In many ways the parliamentary guide service is the front line of the education battle with more than a half million people given the standard 25-minute tour last year. This service now comes under the PIO and plans are in the works to revamp the text used by the guides during the tour, Brydon said. The PIO also hopes to tailor their tours for the many special interest groups that come to Parliament Hill. To reach a wider audience the PIO has produced materials for the visually and hearing impaired and there is also a 29-minute video cassette titled "The Morning Tour: An Adventure in Canada's Parliament." The video is a dramatized tour of the Parliament buildings with information on Canada's parliamentary system.

Located across the street from the Parliament Buildings in A-001 of the Wellington building - the same building that contains offices of the Official Leader of the Opposition - the PIO dwarfs its sister service in Parliament's upper House. Senate Information Services, established as a part-time operation in 1981 and then as a full branch in 1984, has two full-time staff and a total budget of $160,000. Co-ordinator Gord Lovelace said his is a lean operation that has a very different mandate from its counterpart in the Commons.

Unlike the PIO, Senate Information Services handles media relations, stages press conferences and distributes Senate committee reports, he said. Lovelace's branch is also responsible for formal openings of Parliament, Speeches from the Throne and installation of governors general. The PIO's efforts to raise awareness about the House of Commons has added to Lovelace's workload, and he said he recently made a proposal to the Senate to expand his operation. Lovelace gushes with pride when describing how his office differs from the PIO. "We've been around for nine years and we know where are all the buttons to press. We know where to get things for free. We are extremely non-bureaucratic. We don't sign forms, we just call people. That creates a rapport that ultimately allows you to do things very fast and very cheap." The Senate service also produces "tailor-made" educational kits and coordinates programs like the Forum for Young Canadians and the Terry Fox youth program which bring more than 10,000 students into the upper chamber annually.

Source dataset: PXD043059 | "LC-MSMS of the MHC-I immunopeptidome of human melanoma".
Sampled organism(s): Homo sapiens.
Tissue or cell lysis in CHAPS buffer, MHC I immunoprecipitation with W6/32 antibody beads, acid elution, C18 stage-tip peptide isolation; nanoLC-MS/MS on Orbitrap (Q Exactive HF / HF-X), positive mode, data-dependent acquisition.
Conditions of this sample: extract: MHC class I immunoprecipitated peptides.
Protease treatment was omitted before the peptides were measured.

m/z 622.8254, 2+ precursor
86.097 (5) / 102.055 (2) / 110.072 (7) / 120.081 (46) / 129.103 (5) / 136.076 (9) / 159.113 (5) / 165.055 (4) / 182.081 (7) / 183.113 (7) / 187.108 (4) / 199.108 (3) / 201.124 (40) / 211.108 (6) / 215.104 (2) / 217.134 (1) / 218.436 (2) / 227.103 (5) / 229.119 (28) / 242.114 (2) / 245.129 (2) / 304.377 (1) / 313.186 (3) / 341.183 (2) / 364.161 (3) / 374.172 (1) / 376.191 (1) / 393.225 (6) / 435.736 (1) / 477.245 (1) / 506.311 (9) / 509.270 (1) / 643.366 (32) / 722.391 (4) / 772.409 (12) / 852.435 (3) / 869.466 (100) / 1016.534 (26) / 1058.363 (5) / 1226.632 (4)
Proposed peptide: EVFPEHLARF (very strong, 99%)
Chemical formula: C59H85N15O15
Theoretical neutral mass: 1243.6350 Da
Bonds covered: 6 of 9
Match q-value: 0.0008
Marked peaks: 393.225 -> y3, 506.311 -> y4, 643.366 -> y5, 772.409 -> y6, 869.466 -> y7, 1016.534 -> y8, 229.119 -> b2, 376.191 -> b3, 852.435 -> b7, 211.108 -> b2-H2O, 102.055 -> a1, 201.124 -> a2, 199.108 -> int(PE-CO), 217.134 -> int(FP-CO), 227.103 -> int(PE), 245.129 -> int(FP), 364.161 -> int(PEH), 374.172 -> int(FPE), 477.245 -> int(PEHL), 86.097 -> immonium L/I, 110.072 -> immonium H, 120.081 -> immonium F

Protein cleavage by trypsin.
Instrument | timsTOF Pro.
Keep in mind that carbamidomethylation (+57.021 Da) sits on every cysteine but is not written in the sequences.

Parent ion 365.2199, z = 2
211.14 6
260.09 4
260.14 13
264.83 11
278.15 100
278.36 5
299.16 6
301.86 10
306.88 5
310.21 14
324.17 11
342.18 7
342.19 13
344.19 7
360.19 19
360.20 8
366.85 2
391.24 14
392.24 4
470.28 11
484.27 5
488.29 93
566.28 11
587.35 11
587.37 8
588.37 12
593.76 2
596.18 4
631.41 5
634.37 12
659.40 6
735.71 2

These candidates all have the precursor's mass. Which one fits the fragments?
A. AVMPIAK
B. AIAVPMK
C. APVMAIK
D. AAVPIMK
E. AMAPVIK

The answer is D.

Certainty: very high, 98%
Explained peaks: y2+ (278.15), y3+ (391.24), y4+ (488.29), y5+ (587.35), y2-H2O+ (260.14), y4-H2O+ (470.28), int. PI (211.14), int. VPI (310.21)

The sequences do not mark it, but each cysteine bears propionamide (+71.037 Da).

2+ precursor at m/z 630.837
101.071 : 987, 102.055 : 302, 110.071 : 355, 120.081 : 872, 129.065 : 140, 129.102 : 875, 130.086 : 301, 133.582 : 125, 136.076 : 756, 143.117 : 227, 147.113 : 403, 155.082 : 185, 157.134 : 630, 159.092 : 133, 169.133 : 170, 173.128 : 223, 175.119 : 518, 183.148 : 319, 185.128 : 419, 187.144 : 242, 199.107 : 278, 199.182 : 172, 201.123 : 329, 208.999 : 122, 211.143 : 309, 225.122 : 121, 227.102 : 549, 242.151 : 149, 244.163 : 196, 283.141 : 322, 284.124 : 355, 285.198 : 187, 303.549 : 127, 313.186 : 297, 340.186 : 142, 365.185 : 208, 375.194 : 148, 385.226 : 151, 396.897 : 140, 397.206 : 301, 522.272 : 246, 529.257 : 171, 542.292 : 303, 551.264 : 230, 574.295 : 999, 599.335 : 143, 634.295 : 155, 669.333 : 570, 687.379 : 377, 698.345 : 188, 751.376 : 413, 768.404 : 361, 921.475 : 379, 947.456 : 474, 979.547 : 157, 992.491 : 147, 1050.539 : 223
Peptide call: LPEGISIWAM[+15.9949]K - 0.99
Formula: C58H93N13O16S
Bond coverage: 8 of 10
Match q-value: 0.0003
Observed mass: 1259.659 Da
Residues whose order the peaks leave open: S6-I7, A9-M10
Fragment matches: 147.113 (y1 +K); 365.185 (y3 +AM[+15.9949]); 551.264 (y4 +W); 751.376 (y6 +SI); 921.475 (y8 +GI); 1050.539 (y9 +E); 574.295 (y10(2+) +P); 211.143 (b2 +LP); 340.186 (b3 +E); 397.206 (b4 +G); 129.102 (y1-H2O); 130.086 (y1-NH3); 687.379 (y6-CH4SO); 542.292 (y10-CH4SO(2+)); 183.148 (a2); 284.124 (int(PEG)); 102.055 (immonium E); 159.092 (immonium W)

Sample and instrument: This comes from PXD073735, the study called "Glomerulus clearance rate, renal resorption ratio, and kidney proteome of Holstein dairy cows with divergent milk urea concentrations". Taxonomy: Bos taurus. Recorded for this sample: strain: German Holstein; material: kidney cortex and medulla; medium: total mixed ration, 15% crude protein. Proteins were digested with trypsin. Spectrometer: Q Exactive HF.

Lovelace said he would prefer if Parliament had one, centralized information service instead of separate offices for each House. "I have no problem with centralization. As a matter of fact, I offered a long time ago to take over services for both Houses." But according to Robert Desramaux, director of support and information systems for the House of Commons, such a scheme would be impossible because each House jealously guards its turf. Although his office coordinates many services for both Houses, Desramaux said a great deal of duplication remains because officials with the Senate and the House of Commons like to assert their independence. He drew an analogy to the Canadian federation saying it would be more efficient for this country to have one, centralized government, but a division of powers is preferred.

Asked if the Senate might get short-changed in the publicity it receives because its information service has a relatively small budget, Lovelace said his office will remain "competitive." But Desramaux argued it was wrong to compare the two services because the Commons is almost three times the size and its members deserve a higher profile because their role in governing is more important. Nelson Riis, the House Leader for the New Democratic Party, agreed. "If you study Canadian politics it soon becomes clear that the House of Commons is where the action is and the House of Commons is where the public's attention is focused. The House of Commons, therefore, was the appropriate place to start (for the PIO) in terms of emphasis."


Canadian Parliamentary Review Cover
Vol 13 no 1
1990






Last Updated: 2018-07-31